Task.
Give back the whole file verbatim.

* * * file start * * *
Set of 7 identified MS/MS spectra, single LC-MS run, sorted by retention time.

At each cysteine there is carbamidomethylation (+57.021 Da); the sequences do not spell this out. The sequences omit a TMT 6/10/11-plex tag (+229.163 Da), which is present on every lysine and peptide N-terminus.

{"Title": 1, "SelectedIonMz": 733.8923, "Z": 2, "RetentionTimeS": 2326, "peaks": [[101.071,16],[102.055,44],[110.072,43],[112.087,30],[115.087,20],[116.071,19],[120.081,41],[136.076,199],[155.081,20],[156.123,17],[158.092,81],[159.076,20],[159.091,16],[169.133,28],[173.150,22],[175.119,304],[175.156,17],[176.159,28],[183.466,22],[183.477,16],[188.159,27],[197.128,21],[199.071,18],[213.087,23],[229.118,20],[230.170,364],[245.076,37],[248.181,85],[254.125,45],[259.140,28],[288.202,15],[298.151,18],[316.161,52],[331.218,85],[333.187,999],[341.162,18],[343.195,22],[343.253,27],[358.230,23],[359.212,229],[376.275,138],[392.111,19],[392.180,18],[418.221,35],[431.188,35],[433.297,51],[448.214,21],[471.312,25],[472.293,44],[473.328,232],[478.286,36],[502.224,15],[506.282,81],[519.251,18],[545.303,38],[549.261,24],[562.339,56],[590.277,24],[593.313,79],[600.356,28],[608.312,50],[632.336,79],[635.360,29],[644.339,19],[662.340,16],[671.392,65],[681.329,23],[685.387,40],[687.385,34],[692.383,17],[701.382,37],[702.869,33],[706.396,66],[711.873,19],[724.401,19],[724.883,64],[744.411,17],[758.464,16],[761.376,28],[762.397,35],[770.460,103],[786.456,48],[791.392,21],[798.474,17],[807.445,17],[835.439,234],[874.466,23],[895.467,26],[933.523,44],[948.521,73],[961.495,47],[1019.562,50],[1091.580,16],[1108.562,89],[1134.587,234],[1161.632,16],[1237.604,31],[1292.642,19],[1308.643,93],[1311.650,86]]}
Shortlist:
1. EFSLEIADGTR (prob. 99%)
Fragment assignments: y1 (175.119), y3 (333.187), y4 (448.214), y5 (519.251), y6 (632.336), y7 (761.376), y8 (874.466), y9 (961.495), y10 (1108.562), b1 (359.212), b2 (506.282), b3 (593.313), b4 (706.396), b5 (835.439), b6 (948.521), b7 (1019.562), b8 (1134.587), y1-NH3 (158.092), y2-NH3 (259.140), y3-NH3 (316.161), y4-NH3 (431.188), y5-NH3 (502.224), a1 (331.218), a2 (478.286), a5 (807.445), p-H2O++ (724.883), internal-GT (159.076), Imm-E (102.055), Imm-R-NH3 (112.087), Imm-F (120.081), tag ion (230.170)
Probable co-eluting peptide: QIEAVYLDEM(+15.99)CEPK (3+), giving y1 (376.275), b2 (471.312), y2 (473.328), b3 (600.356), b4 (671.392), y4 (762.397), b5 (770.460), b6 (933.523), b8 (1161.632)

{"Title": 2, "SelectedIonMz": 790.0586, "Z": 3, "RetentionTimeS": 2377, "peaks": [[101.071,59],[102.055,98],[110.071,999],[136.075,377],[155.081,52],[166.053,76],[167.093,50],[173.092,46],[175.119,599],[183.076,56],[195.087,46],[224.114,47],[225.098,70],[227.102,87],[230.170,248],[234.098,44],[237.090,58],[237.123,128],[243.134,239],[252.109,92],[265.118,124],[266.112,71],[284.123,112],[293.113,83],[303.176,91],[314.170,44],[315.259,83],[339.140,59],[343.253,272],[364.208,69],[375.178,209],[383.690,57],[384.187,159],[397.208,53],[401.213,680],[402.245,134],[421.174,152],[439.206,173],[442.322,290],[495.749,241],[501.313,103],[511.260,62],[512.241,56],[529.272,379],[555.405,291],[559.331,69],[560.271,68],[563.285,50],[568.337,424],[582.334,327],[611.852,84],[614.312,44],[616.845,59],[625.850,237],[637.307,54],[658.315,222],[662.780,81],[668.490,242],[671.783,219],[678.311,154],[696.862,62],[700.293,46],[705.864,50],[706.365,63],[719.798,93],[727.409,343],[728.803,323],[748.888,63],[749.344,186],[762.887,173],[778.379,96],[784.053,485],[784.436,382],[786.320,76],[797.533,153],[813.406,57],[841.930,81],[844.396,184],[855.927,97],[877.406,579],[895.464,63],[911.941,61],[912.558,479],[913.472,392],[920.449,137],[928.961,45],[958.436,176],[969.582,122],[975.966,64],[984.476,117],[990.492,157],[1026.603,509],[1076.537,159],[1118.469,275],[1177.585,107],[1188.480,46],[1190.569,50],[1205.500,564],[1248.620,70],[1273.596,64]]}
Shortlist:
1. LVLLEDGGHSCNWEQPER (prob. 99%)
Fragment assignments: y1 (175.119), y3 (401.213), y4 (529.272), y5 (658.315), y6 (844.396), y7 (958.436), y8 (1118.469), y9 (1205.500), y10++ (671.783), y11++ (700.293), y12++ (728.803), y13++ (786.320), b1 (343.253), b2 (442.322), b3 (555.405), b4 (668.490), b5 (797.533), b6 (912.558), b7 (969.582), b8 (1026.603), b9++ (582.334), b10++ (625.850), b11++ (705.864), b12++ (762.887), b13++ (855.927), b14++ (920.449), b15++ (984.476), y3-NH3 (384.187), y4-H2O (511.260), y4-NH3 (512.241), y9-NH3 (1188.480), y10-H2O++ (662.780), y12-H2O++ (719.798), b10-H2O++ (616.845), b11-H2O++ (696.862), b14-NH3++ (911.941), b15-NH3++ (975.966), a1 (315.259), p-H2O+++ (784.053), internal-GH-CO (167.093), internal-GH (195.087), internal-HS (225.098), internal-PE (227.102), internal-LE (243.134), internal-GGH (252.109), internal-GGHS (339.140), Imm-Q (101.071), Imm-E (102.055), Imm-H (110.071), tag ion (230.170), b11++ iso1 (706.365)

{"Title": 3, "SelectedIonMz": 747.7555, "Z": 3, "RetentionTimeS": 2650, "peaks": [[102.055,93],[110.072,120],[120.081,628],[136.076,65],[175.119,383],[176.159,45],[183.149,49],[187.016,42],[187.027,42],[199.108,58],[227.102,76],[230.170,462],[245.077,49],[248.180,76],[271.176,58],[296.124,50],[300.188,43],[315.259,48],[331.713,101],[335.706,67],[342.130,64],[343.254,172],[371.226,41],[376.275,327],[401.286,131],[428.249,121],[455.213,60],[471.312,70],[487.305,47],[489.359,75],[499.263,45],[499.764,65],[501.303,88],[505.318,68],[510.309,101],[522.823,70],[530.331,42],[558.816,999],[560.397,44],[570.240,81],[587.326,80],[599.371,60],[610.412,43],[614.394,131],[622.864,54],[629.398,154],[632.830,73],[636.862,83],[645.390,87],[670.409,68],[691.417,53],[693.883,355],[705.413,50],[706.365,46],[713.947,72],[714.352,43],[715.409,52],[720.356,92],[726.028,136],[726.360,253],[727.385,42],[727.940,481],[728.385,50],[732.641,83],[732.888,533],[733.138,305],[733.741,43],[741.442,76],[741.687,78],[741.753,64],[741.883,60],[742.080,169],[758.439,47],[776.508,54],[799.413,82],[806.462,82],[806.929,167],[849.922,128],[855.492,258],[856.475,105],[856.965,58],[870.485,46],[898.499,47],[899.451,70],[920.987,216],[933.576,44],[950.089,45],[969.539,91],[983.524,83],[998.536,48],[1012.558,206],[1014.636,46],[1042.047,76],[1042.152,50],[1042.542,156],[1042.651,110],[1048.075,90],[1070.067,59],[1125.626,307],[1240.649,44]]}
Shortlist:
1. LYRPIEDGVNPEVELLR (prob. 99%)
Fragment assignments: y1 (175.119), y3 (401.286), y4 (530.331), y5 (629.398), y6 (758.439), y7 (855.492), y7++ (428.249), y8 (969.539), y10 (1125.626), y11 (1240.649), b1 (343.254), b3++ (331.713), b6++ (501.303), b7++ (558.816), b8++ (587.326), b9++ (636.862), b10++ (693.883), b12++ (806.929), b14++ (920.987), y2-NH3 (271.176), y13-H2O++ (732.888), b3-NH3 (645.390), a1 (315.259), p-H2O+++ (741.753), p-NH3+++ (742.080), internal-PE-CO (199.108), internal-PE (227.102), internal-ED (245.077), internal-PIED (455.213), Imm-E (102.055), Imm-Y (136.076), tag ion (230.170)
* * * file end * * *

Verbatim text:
Set of 7 identified MS/MS spectra, single LC-MS run, sorted by retention time.

At each cysteine there is carbamidomethylation (+57.021 Da); the sequences do not spell this out. The sequences omit a TMT 6/10/11-plex tag (+229.163 Da), which is present on every lysine and peptide N-terminus.

{"Title": 1, "SelectedIonMz": 733.8923, "Z": 2, "RetentionTimeS": 2326, "peaks": [[101.071,16],[102.055,44],[110.072,43],[112.087,30],[115.087,20],[116.071,19],[120.081,41],[136.076,199],[155.081,20],[156.123,17],[158.092,81],[159.076,20],[159.091,16],[169.133,28],[173.150,22],[175.119,304],[175.156,17],[176.159,28],[183.466,22],[183.477,16],[188.159,27],[197.128,21],[199.071,18],[213.087,23],[229.118,20],[230.170,364],[245.076,37],[248.181,85],[254.125,45],[259.140,28],[288.202,15],[298.151,18],[316.161,52],[331.218,85],[333.187,999],[341.162,18],[343.195,22],[343.253,27],[358.230,23],[359.212,229],[376.275,138],[392.111,19],[392.180,18],[418.221,35],[431.188,35],[433.297,51],[448.214,21],[471.312,25],[472.293,44],[473.328,232],[478.286,36],[502.224,15],[506.282,81],[519.251,18],[545.303,38],[549.261,24],[562.339,56],[590.277,24],[593.313,79],[600.356,28],[608.312,50],[632.336,79],[635.360,29],[644.339,19],[662.340,16],[671.392,65],[681.329,23],[685.387,40],[687.385,34],[692.383,17],[701.382,37],[702.869,33],[706.396,66],[711.873,19],[724.401,19],[724.883,64],[744.411,17],[758.464,16],[761.376,28],[762.397,35],[770.460,103],[786.456,48],[791.392,21],[798.474,17],[807.445,17],[835.439,234],[874.466,23],[895.467,26],[933.523,44],[948.521,73],[961.495,47],[1019.562,50],[1091.580,16],[1108.562,89],[1134.587,234],[1161.632,16],[1237.604,31],[1292.642,19],[1308.643,93],[1311.650,86]]}
Shortlist:
1. EFSLEIADGTR (prob. 99%)
Fragment assignments: y1 (175.119), y3 (333.187), y4 (448.214), y5 (519.251), y6 (632.336), y7 (761.376), y8 (874.466), y9 (961.495), y10 (1108.562), b1 (359.212), b2 (506.282), b3 (593.313), b4 (706.396), b5 (835.439), b6 (948.521), b7 (1019.562), b8 (1134.587), y1-NH3 (158.092), y2-NH3 (259.140), y3-NH3 (316.161), y4-NH3 (431.188), y5-NH3 (502.224), a1 (331.218), a2 (478.286), a5 (807.445), p-H2O++ (724.883), internal-GT (159.076), Imm-E (102.055), Imm-R-NH3 (112.087), Imm-F (120.081), tag ion (230.170)
Probable co-eluting peptide: QIEAVYLDEM(+15.99)CEPK (3+), giving y1 (376.275), b2 (471.312), y2 (473.328), b3 (600.356), b4 (671.392), y4 (762.397), b5 (770.460), b6 (933.523), b8 (1161.632)

{"Title": 2, "SelectedIonMz": 790.0586, "Z": 3, "RetentionTimeS": 2377, "peaks": [[101.071,59],[102.055,98],[110.071,999],[136.075,377],[155.081,52],[166.053,76],[167.093,50],[173.092,46],[175.119,599],[183.076,56],[195.087,46],[224.114,47],[225.098,70],[227.102,87],[230.170,248],[234.098,44],[237.090,58],[237.123,128],[243.134,239],[252.109,92],[265.118,124],[266.112,71],[284.123,112],[293.113,83],[303.176,91],[314.170,44],[315.259,83],[339.140,59],[343.253,272],[364.208,69],[375.178,209],[383.690,57],[384.187,159],[397.208,53],[401.213,680],[402.245,134],[421.174,152],[439.206,173],[442.322,290],[495.749,241],[501.313,103],[511.260,62],[512.241,56],[529.272,379],[555.405,291],[559.331,69],[560.271,68],[563.285,50],[568.337,424],[582.334,327],[611.852,84],[614.312,44],[616.845,59],[625.850,237],[637.307,54],[658.315,222],[662.780,81],[668.490,242],[671.783,219],[678.311,154],[696.862,62],[700.293,46],[705.864,50],[706.365,63],[719.798,93],[727.409,343],[728.803,323],[748.888,63],[749.344,186],[762.887,173],[778.379,96],[784.053,485],[784.436,382],[786.320,76],[797.533,153],[813.406,57],[841.930,81],[844.396,184],[855.927,97],[877.406,579],[895.464,63],[911.941,61],[912.558,479],[913.472,392],[920.449,137],[928.961,45],[958.436,176],[969.582,122],[975.966,64],[984.476,117],[990.492,157],[1026.603,509],[1076.537,159],[1118.469,275],[1177.585,107],[1188.480,46],[1190.569,50],[1205.500,564],[1248.620,70],[1273.596,64]]}
Shortlist:
1. LVLLEDGGHSCNWEQPER (prob. 99%)
Fragment assignments: y1 (175.119), y3 (401.213), y4 (529.272), y5 (658.315), y6 (844.396), y7 (958.436), y8 (1118.469), y9 (1205.500), y10++ (671.783), y11++ (700.293), y12++ (728.803), y13++ (786.320), b1 (343.253), b2 (442.322), b3 (555.405), b4 (668.490), b5 (797.533), b6 (912.558), b7 (969.582), b8 (1026.603), b9++ (582.334), b10++ (625.850), b11++ (705.864), b12++ (762.887), b13++ (855.927), b14++ (920.449), b15++ (984.476), y3-NH3 (384.187), y4-H2O (511.260), y4-NH3 (512.241), y9-NH3 (1188.480), y10-H2O++ (662.780), y12-H2O++ (719.798), b10-H2O++ (616.845), b11-H2O++ (696.862), b14-NH3++ (911.941), b15-NH3++ (975.966), a1 (315.259), p-H2O+++ (784.053), internal-GH-CO (167.093), internal-GH (195.087), internal-HS (225.098), internal-PE (227.102), internal-LE (243.134), internal-GGH (252.109), internal-GGHS (339.140), Imm-Q (101.071), Imm-E (102.055), Imm-H (110.071), tag ion (230.170), b11++ iso1 (706.365)

{"Title": 3, "SelectedIonMz": 747.7555, "Z": 3, "RetentionTimeS": 2650, "peaks": [[102.055,93],[110.072,120],[120.081,628],[136.076,65],[175.119,383],[176.159,45],[183.149,49],[187.016,42],[187.027,42],[199.108,58],[227.102,76],[230.170,462],[245.077,49],[248.180,76],[271.176,58],[296.124,50],[300.188,43],[315.259,48],[331.713,101],[335.706,67],[342.130,64],[343.254,172],[371.226,41],[376.275,327],[401.286,131],[428.249,121],[455.213,60],[471.312,70],[487.305,47],[489.359,75],[499.263,45],[499.764,65],[501.303,88],[505.318,68],[510.309,101],[522.823,70],[530.331,42],[558.816,999],[560.397,44],[570.240,81],[587.326,80],[599.371,60],[610.412,43],[614.394,131],[622.864,54],[629.398,154],[632.830,73],[636.862,83],[645.390,87],[670.409,68],[691.417,53],[693.883,355],[705.413,50],[706.365,46],[713.947,72],[714.352,43],[715.409,52],[720.356,92],[726.028,136],[726.360,253],[727.385,42],[727.940,481],[728.385,50],[732.641,83],[732.888,533],[733.138,305],[733.741,43],[741.442,76],[741.687,78],[741.753,64],[741.883,60],[742.080,169],[758.439,47],[776.508,54],[799.413,82],[806.462,82],[806.929,167],[849.922,128],[855.492,258],[856.475,105],[856.965,58],[870.485,46],[898.499,47],[899.451,70],[920.987,216],[933.576,44],[950.089,45],[969.539,91],[983.524,83],[998.536,48],[1012.558,206],[1014.636,46],[1042.047,76],[1042.152,50],[1042.542,156],[1042.651,110],[1048.075,90],[1070.067,59],[1125.626,307],[1240.649,44]]}
Shortlist:
1. LYRPIEDGVNPEVELLR (prob. 99%)
Fragment assignments: y1 (175.119), y3 (401.286), y4 (530.331), y5 (629.398), y6 (758.439), y7 (855.492), y7++ (428.249), y8 (969.539), y10 (1125.626), y11 (1240.649), b1 (343.254), b3++ (331.713), b6++ (501.303), b7++ (558.816), b8++ (587.326), b9++ (636.862), b10++ (693.883), b12++ (806.929), b14++ (920.987), y2-NH3 (271.176), y13-H2O++ (732.888), b3-NH3 (645.390), a1 (315.259), p-H2O+++ (741.753), p-NH3+++ (742.080), internal-PE-CO (199.108), internal-PE (227.102), internal-ED (245.077), internal-PIED (455.213), Imm-E (102.055), Imm-Y (136.076), tag ion (230.170)